Home' Australian Pharmacist : Australian Pharmacist October 2014 Contents Australian Pharmacist October 2014 I ©Pharmaceutical Society of Australia Ltd. 37
Arthur Boyd at PAC14 Dinner
Delegates to PAC14 in Canberra who
choose to attend the Gala Dinner will
have a unique opportunity to attend
a private viewing of the magnificent
Arthur Boyd Agony and Ecstasy
exhibition at the National Gallery of
Australia. The masque Gala Dinner,
on Saturday 11 October, will also be
highlighted by the announcement
of the Pharmacy Student of the Year.
This will see the winner announced
form the eight State and Territory
finalists, as well as the NAPSA wildcard
finalist, who earlier will have taken
part in their counselling competition.
The Congress will be held at the
National Convention Centre from
Friday 10 to Sunday 12 October.
The Pharmaceutical Society has
welcomed the appointment of Martin
Bowles as Secretary of the Department
of Health. PSA CEO, Dr Lance Emerson,
said Mr Bowles' appointment brought
great experience to the position at a
time of challenges and opportunities
for the health sector. 'Mr Bowles has
great experience as both a Secretary
and a Deputy Secretary in a number
of government departments.
PSA looks forward to working with
Mr Bowles and the department to help
implement some of the necessary
reforms to the health system and to
better utilise the skills and knowledge
of pharmacists to improve the health
outcomes of all Australians'.
vocal cords might beneficial for
improving asthma control. A total of
11 patients with abnormal vocal cord
movement, and who exhibited severe
asthma symptoms despite optimised
treatment were recruited. The authors
acknowledged that their findings of
'abnormal vocal cord movement' were
reminiscent of VCD, but could/did not
confirm they were the same condition.
A total of 24 injections were given to the
11 patients. Each patient received one
initial injection of 2.5 U of Botox (type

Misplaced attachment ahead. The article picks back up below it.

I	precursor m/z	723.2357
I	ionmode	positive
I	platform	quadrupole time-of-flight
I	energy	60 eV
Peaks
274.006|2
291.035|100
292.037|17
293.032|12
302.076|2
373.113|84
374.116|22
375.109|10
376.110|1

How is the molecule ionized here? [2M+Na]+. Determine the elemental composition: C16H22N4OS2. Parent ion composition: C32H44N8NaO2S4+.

A; Allergan) in an injection volume of
Repeat injections were required
in seven of the participants whose
asthma control did not improve one
month after the injection, or who still
experienced recurrent symptoms three
months after the injection. There were
statistically significant improvements in
the two primary endpoints of asthma
control test score and abnormal vocal
cord movement (mean ± standard
deviation). The overall asthma control
test score was improved from 9.1 ±
2.4 before vs 13.5 ± 4.5 after treatment
(p <0.001), though a score change of
≥3 is required before it is considered
clinically significant. Abnormal vocal
cord movement was assessed by
measuring the percentage of time the
airway was narrowed below the lower
limit of normal, and was reduced from
39.4 ± 37.63% before vs 17.6 ± 25.6%
after treatment (p = 0.032).
There were no significant changes
in the secondary measures of lung
function tests via spirometry, and
oral and inhaled corticosteroid use.
The main side effects reported were
mild and transient dysphagia (with
no signs suggesting aspiration) in six
cases, and mild dysphonia in 17 cases
with all patients able to conduct normal
conversations and work activities.
While the results appear promising,
there are many limitations to this study,
e.g. small sample size, lack of blinding
and placebo control, and short follow
up time to name a few. More data is
required to define the role of Botox in
the management of refractory asthma
with abnormal vocal cord movement,
and which patients could benefit from
Dosing information: botulinum toxin (type A,
Botox; Allergan, Sydney, NSW, Australia)
2.5 U, repeated as required
as some cases (e.g. with
dystonia) required more
than one injection
Glabella lines: 4 U at 5
injection sites (= 20 U)
injection sites (= 12 -- 36 U)
injection sites (= 8 -- 24 U)
NB: dosing of Botox should be individualised for
each patient, and started at the lowest effective
dose, with the dosing interval typically not
being more frequent than every three months.
Commercially available preparations of botulinum
toxin are not interchangeable as the units by
which potency is measure is not therapeutically
equivalent. One unit (U) of Botox corresponds to
the calculated median intra-peritoneal lethal dose
(LD50) in mice, performed in mouse potency assay.
• Baxter M, Uddin N, Raghav S, Leong P,
Low K, Hamza K, Holmes PW, Hamilton
G, Thyagarajan D, Lau K, Bardin PG.
Abnormal vocal cord movement
treated with botulinum toxin in
patients with asthma resistant to
optimised management. Respirology.
• Gibson P. Laryngeal botoxification for
severe asthma. 2014;19(4):467--8.
• Low K, Lau KK, Holmes P, Crossett
M, Vallance N, Phyland D, Hamza K,
Hamilton G, Bardin PG. Abnormal
vocal cord function in difficult-to-treat
asthma. Am J Respir Crit Care Med.
• Christopher KL, Wood RP 2nd,
Eckert RC, Blager FB, Raney RA,
Souhrada JF. Vocal-cord dysfunction
presenting as asthma. N Engl J Med.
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